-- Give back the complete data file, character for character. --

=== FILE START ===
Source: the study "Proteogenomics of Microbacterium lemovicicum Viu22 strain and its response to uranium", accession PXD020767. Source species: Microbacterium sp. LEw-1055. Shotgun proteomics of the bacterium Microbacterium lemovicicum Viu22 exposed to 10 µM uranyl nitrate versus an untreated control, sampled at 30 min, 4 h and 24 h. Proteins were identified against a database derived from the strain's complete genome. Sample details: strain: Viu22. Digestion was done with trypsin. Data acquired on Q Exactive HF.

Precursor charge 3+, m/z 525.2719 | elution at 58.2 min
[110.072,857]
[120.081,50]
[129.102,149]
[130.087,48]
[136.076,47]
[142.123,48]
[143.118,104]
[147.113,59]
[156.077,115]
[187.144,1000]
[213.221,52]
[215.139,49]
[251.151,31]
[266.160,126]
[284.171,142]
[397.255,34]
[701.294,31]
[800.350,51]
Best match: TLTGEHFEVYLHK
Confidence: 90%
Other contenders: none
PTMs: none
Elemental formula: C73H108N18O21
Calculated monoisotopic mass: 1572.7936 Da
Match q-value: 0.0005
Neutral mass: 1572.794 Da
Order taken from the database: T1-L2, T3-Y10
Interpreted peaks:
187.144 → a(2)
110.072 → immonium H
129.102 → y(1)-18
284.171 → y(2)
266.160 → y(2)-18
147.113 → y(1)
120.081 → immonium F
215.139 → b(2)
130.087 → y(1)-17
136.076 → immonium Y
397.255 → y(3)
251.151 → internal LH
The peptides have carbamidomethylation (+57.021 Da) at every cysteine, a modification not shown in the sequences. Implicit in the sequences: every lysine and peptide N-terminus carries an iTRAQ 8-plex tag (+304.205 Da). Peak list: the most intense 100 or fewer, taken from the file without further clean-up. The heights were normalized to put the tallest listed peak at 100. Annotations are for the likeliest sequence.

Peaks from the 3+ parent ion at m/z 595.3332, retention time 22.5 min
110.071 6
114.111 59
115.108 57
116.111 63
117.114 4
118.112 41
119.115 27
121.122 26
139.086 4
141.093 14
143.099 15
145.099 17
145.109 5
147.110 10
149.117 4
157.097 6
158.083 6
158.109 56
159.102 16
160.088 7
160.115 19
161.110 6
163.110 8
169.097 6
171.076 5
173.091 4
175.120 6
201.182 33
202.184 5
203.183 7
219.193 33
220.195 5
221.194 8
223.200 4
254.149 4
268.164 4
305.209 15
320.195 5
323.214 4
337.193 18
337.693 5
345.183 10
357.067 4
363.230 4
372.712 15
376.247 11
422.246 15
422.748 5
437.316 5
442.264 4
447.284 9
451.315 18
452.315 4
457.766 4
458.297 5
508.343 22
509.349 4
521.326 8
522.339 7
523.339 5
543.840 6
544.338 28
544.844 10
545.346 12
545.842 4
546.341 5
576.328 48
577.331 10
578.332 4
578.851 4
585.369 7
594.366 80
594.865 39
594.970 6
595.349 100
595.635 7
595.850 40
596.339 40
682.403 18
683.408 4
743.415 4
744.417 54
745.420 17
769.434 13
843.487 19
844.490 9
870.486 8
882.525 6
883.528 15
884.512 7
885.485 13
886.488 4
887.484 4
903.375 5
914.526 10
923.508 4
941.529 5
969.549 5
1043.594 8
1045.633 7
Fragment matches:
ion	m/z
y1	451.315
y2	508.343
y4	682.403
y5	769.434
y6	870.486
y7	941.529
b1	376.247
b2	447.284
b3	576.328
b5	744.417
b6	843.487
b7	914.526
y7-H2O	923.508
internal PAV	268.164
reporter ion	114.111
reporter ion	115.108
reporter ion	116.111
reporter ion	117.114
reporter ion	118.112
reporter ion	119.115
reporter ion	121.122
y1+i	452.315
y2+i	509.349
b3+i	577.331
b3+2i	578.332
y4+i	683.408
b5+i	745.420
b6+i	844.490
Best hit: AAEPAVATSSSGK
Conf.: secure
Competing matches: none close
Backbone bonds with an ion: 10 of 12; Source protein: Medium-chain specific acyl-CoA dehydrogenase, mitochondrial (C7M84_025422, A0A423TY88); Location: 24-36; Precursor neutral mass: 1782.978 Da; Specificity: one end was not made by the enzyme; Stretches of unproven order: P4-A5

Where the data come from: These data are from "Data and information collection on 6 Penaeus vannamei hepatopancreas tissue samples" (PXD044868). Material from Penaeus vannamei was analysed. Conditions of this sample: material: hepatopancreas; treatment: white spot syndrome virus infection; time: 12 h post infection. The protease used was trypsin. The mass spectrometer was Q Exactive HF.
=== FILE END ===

Source: the study "Proteogenomics of Microbacterium lemovicicum Viu22 strain and its response to uranium", accession PXD020767. Source species: Microbacterium sp. LEw-1055. Shotgun proteomics of the bacterium Microbacterium lemovicicum Viu22 exposed to 10 µM uranyl nitrate versus an untreated control, sampled at 30 min, 4 h and 24 h. Proteins were identified against a database derived from the strain's complete genome. Sample details: strain: Viu22. Digestion was done with trypsin. Data acquired on Q Exactive HF.

Precursor charge 3+, m/z 525.2719 | elution at 58.2 min
[110.072,857]
[120.081,50]
[129.102,149]
[130.087,48]
[136.076,47]
[142.123,48]
[143.118,104]
[147.113,59]
[156.077,115]
[187.144,1000]
[213.221,52]
[215.139,49]
[251.151,31]
[266.160,126]
[284.171,142]
[397.255,34]
[701.294,31]
[800.350,51]
Best match: TLTGEHFEVYLHK
Confidence: 90%
Other contenders: none
PTMs: none
Elemental formula: C73H108N18O21
Calculated monoisotopic mass: 1572.7936 Da
Match q-value: 0.0005
Neutral mass: 1572.794 Da
Order taken from the database: T1-L2, T3-Y10
Interpreted peaks:
187.144 → a(2)
110.072 → immonium H
129.102 → y(1)-18
284.171 → y(2)
266.160 → y(2)-18
147.113 → y(1)
120.081 → immonium F
215.139 → b(2)
130.087 → y(1)-17
136.076 → immonium Y
397.255 → y(3)
251.151 → internal LH
The peptides have carbamidomethylation (+57.021 Da) at every cysteine, a modification not shown in the sequences. Implicit in the sequences: every lysine and peptide N-terminus carries an iTRAQ 8-plex tag (+304.205 Da). Peak list: the most intense 100 or fewer, taken from the file without further clean-up. The heights were normalized to put the tallest listed peak at 100. Annotations are for the likeliest sequence.

Peaks from the 3+ parent ion at m/z 595.3332, retention time 22.5 min
110.071 6
114.111 59
115.108 57
116.111 63
117.114 4
118.112 41
119.115 27
121.122 26
139.086 4
141.093 14
143.099 15
145.099 17
145.109 5
147.110 10
149.117 4
157.097 6
158.083 6
158.109 56
159.102 16
160.088 7
160.115 19
161.110 6
163.110 8
169.097 6
171.076 5
173.091 4
175.120 6
201.182 33
202.184 5
203.183 7
219.193 33
220.195 5
221.194 8
223.200 4
254.149 4
268.164 4
305.209 15
320.195 5
323.214 4
337.193 18
337.693 5
345.183 10
357.067 4
363.230 4
372.712 15
376.247 11
422.246 15
422.748 5
437.316 5
442.264 4
447.284 9
451.315 18
452.315 4
457.766 4
458.297 5
508.343 22
509.349 4
521.326 8
522.339 7
523.339 5
543.840 6
544.338 28
544.844 10
545.346 12
545.842 4
546.341 5
576.328 48
577.331 10
578.332 4
578.851 4
585.369 7
594.366 80
594.865 39
594.970 6
595.349 100
595.635 7
595.850 40
596.339 40
682.403 18
683.408 4
743.415 4
744.417 54
745.420 17
769.434 13
843.487 19
844.490 9
870.486 8
882.525 6
883.528 15
884.512 7
885.485 13
886.488 4
887.484 4
903.375 5
914.526 10
923.508 4
941.529 5
969.549 5
1043.594 8
1045.633 7
Fragment matches:
ion	m/z
y1	451.315
y2	508.343
y4	682.403
y5	769.434
y6	870.486
y7	941.529
b1	376.247
b2	447.284
b3	576.328
b5	744.417
b6	843.487
b7	914.526
y7-H2O	923.508
internal PAV	268.164
reporter ion	114.111
reporter ion	115.108
reporter ion	116.111
reporter ion	117.114
reporter ion	118.112
reporter ion	119.115
reporter ion	121.122
y1+i	452.315
y2+i	509.349
b3+i	577.331
b3+2i	578.332
y4+i	683.408
b5+i	745.420
b6+i	844.490
Best hit: AAEPAVATSSSGK
Conf.: secure
Competing matches: none close
Backbone bonds with an ion: 10 of 12; Source protein: Medium-chain specific acyl-CoA dehydrogenase, mitochondrial (C7M84_025422, A0A423TY88); Location: 24-36; Precursor neutral mass: 1782.978 Da; Specificity: one end was not made by the enzyme; Stretches of unproven order: P4-A5

Where the data come from: These data are from "Data and information collection on 6 Penaeus vannamei hepatopancreas tissue samples" (PXD044868). Material from Penaeus vannamei was analysed. Conditions of this sample: material: hepatopancreas; treatment: white spot syndrome virus infection; time: 12 h post infection. The protease used was trypsin. The mass spectrometer was Q Exactive HF.